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Crown of Raj last family on sale - Lady Mountbatten's tiara to go under hammer at Sotheby's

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By AMIT ROY in London
  • Published 15.11.02

London, Nov. 15: Lady Mountbatten’s tiara, which was worn when her husband was the last viceroy of India and which dazzled onlookers, including notably Jawaharlal Nehru, is to be auctioned by Sotheby’s in London.

The family heirloom is being sold on December 17 by her daughter, Lady Pamela Hicks, who is hoping it will make between £100,000 and £150,000. She was married to the late David Hicks, an interior designer.

A Sotheby’s spokesman was unable to say whether the family had fallen on hard times and needed the money. Many will see the sale as a further erosion of Britain’s once proud imperial legacy.

Edwina, countess of Mountbatten, died in 1960 and was buried at sea, while Lord Mountbatten was blown up by the Irish Republican Army in 1979.

The title has passed to the elder sister of Lady Pamela Hicks, Lady Patricia Mountbatten, a familiar figure at Indian functions in London. Her husband, the film producer, Lord Brabourne, worked on David Lean’s A Passage to India (the Brabourne family gave its name, incidentally, to Brabourne College in Calcutta and the Brabourne Stadium in Bombay).

Sotheby’s describes the adornment as “a magnificent and important tiara, previously owned and worn by one of the most beautiful and distinguished women of her day. An object of dazzling beauty, Lady Mountbatten’s tiara evokes at a glance the glamour of the circles in which she moved.”

The head of the jewellery department at Sotheby’s, Martyn Downer, said: “We feel very privileged to be handling the sale of this dazzling work of art which evokes the glittering world of pre-war society that was the backdrop to Lady Mountbatten’s remarkable life and career.”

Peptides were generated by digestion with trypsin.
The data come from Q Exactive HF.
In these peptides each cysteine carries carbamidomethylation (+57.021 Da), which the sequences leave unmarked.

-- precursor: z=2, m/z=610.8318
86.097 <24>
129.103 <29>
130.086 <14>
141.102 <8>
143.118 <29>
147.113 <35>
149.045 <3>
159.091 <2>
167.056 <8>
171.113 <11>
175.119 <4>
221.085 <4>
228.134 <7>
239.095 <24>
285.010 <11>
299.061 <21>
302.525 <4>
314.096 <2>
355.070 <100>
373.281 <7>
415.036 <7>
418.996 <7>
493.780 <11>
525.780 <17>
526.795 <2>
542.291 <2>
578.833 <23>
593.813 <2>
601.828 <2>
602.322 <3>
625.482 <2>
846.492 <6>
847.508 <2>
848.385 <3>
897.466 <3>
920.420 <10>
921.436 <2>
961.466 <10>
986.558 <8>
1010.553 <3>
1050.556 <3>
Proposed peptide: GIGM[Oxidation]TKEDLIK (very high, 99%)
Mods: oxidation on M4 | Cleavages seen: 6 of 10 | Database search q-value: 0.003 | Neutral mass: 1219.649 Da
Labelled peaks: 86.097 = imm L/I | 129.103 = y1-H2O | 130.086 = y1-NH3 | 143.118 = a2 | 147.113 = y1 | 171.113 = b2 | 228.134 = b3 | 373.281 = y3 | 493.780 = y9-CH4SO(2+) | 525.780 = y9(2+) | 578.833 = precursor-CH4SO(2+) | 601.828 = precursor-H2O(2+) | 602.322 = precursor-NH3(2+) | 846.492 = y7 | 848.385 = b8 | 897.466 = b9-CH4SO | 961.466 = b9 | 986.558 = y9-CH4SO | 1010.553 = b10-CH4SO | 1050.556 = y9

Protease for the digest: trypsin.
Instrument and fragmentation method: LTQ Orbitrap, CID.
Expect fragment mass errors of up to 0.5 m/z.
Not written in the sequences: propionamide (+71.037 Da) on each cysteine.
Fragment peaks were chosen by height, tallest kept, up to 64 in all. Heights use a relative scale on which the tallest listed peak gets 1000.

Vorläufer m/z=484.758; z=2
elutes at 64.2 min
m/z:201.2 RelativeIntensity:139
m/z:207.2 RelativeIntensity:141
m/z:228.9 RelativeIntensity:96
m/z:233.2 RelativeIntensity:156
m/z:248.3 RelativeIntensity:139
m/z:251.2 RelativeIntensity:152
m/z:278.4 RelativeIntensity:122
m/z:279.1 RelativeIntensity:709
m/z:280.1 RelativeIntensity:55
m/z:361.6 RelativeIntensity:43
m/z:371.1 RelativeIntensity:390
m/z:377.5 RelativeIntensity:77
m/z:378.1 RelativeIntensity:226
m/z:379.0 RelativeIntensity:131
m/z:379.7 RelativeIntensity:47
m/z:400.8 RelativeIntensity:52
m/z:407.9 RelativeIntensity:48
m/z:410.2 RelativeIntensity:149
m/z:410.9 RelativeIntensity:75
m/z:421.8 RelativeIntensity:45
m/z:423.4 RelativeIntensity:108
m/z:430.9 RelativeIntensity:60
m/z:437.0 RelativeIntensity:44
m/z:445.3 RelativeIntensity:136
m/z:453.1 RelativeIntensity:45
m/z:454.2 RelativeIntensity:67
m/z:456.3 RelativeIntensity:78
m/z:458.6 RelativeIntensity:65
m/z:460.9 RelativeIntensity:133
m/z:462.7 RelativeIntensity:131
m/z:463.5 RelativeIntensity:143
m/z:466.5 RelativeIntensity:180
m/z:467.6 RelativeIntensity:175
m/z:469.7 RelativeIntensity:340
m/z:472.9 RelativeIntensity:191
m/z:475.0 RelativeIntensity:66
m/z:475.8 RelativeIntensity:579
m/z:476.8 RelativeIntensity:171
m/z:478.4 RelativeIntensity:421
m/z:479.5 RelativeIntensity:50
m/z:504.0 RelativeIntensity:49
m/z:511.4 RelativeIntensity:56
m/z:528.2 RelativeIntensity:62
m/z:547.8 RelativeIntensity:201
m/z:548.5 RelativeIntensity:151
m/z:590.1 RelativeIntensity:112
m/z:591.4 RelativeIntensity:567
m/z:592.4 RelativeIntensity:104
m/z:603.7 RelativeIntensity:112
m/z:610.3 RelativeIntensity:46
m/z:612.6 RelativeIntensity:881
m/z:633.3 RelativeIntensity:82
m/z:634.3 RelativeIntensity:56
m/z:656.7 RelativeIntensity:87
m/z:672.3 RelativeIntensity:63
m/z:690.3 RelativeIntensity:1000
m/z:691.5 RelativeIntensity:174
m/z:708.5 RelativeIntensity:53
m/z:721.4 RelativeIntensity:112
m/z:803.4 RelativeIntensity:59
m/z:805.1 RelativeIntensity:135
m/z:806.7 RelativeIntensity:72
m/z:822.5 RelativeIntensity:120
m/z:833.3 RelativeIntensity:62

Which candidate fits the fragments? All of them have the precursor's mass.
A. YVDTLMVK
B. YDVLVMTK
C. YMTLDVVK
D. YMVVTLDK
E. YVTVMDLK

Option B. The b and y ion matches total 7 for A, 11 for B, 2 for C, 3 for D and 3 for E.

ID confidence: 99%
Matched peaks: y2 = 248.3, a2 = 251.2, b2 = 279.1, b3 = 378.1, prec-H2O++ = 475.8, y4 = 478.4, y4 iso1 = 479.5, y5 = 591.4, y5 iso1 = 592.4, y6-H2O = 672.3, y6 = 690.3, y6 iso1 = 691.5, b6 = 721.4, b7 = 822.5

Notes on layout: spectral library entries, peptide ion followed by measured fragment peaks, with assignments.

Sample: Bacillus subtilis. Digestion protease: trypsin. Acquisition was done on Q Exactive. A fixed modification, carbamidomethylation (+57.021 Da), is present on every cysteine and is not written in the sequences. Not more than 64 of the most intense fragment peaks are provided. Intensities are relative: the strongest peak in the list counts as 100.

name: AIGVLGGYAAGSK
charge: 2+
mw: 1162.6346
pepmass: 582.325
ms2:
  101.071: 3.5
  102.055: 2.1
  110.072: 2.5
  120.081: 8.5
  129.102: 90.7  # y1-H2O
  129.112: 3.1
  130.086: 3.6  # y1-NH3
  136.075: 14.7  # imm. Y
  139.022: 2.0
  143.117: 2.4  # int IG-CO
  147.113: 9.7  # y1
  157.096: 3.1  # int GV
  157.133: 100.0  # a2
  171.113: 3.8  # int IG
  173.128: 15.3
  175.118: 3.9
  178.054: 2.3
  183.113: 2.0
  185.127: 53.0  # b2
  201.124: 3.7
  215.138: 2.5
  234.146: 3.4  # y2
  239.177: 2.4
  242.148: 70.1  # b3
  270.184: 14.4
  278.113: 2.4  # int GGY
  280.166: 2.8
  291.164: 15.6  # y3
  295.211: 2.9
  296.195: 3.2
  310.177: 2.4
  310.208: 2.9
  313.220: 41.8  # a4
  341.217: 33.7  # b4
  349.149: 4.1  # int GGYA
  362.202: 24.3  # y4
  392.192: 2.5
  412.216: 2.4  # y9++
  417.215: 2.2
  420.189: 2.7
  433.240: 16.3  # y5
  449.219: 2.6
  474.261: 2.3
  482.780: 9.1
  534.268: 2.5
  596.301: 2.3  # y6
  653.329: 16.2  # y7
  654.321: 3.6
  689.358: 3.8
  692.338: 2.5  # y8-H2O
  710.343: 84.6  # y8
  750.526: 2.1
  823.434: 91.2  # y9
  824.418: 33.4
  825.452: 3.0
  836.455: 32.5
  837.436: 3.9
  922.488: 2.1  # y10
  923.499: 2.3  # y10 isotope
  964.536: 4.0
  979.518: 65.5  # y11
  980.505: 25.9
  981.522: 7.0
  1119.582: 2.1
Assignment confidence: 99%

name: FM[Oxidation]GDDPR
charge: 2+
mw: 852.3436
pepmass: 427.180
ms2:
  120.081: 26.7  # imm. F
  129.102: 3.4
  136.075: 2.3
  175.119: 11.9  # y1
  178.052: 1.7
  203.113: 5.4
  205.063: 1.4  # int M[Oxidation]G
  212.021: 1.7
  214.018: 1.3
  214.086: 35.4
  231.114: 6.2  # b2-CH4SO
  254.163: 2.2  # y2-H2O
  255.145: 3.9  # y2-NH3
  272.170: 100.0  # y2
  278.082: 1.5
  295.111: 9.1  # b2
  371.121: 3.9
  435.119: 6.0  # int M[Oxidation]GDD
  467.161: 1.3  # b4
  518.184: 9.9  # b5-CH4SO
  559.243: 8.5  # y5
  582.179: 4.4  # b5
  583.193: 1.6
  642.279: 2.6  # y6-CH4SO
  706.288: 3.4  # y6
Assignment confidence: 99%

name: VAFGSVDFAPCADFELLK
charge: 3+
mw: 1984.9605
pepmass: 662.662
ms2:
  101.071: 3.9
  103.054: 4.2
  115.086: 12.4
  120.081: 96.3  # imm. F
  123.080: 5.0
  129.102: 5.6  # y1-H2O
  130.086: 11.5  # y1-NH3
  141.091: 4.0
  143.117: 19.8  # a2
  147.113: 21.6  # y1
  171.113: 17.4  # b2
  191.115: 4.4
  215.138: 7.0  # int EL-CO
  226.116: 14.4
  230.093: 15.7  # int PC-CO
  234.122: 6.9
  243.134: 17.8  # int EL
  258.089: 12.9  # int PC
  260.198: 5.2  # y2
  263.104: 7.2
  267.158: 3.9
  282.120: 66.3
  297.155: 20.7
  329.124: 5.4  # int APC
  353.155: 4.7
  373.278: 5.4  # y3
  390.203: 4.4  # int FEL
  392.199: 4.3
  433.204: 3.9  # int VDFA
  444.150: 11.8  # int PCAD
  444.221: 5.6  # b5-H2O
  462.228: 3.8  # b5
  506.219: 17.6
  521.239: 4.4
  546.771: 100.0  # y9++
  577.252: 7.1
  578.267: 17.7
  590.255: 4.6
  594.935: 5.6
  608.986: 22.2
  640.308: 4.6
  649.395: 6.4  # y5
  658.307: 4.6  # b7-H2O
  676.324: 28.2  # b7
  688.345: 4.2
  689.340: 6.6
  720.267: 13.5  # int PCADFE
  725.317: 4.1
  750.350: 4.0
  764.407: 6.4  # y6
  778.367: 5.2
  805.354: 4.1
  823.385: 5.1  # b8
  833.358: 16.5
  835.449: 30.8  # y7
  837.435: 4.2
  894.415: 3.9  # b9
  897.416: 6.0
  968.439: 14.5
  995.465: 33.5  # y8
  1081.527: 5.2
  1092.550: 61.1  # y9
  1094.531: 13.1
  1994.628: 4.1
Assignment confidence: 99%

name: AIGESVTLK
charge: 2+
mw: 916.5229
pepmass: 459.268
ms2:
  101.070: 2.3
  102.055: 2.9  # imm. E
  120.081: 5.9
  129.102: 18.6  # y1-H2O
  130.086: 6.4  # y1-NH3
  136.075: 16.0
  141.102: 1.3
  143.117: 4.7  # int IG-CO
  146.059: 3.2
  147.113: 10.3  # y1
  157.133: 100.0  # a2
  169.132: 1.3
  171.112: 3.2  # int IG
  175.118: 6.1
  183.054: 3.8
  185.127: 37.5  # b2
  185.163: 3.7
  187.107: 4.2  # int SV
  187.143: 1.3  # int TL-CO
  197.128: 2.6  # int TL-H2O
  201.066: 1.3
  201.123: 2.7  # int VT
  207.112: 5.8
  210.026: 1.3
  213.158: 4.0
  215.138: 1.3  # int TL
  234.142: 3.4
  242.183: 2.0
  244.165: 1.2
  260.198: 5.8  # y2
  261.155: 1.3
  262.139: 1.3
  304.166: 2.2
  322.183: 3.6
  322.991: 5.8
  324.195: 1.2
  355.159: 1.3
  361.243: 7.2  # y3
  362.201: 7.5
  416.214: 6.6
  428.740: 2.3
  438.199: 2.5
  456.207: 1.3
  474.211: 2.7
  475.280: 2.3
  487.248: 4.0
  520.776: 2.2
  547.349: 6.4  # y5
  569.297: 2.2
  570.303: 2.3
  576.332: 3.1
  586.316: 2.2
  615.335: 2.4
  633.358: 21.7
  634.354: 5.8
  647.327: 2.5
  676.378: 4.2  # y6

Set in platinum, the tiara is believed to have been made around 1910 by a leading French jeweller, “possibly Chaumet or Cartier”. It is “pierced and millegrain-set with circular-cut diamonds in a design of meandering scroll and trefoil motifs”.

It was exhibited in the Museum of Fine Arts in Boston in 2000. However, it was shown off to best effect in 1947 when Edwina was vicereine in India and her husband was busy supervising the transfer of power. He stayed on to be independent India’s first governor general.

For once, Sotheby’s is not engaging in hype when it claims that “Lady Mountbatten’s tiara remains a dazzling tribute to a unique kind of aristocratic glamour”.

She was the great granddaughter of the social reformer Lord Shaftesbury and wealthy in her own right from her grandfather, Sir Ernest Cassell. She was named Edwina after her godfather, Edward VII.

She met her future husband in India in 1922 when Louis Mountbatten was accompanying the Prince of Wales (later King Edward VIII). On St Valentine’s Day, Mountbatten proposed and they were married five months later.

As to who might buy the tiara, Sotheby’s has this to say: “Whilst tiaras have long been emblems of prestige and standing, it is only recently that they have come to enjoy the wide popularity and interest they do today. A must-have for every important occasion, they are worn by modern brides, movie stars and fashion icons.”

There has always been speculation about the precise nature of Lady Mountbatten’s close relationship with Nehru but Lord Mountbatten certainly was not jealous. He approved of their intimacy and, when his wife died, one of the first letters Mountbatten wrote was to Nehru.

When Lady Mountbatten’s body was taken to sea, the escorting ships included the Indian frigate Trishul, sent on Nehru’s express instructions. Mountbatten noted that this was “a really touching gesture which made a deep impression on everybody and would have given darling Edwina such particular satisfaction”.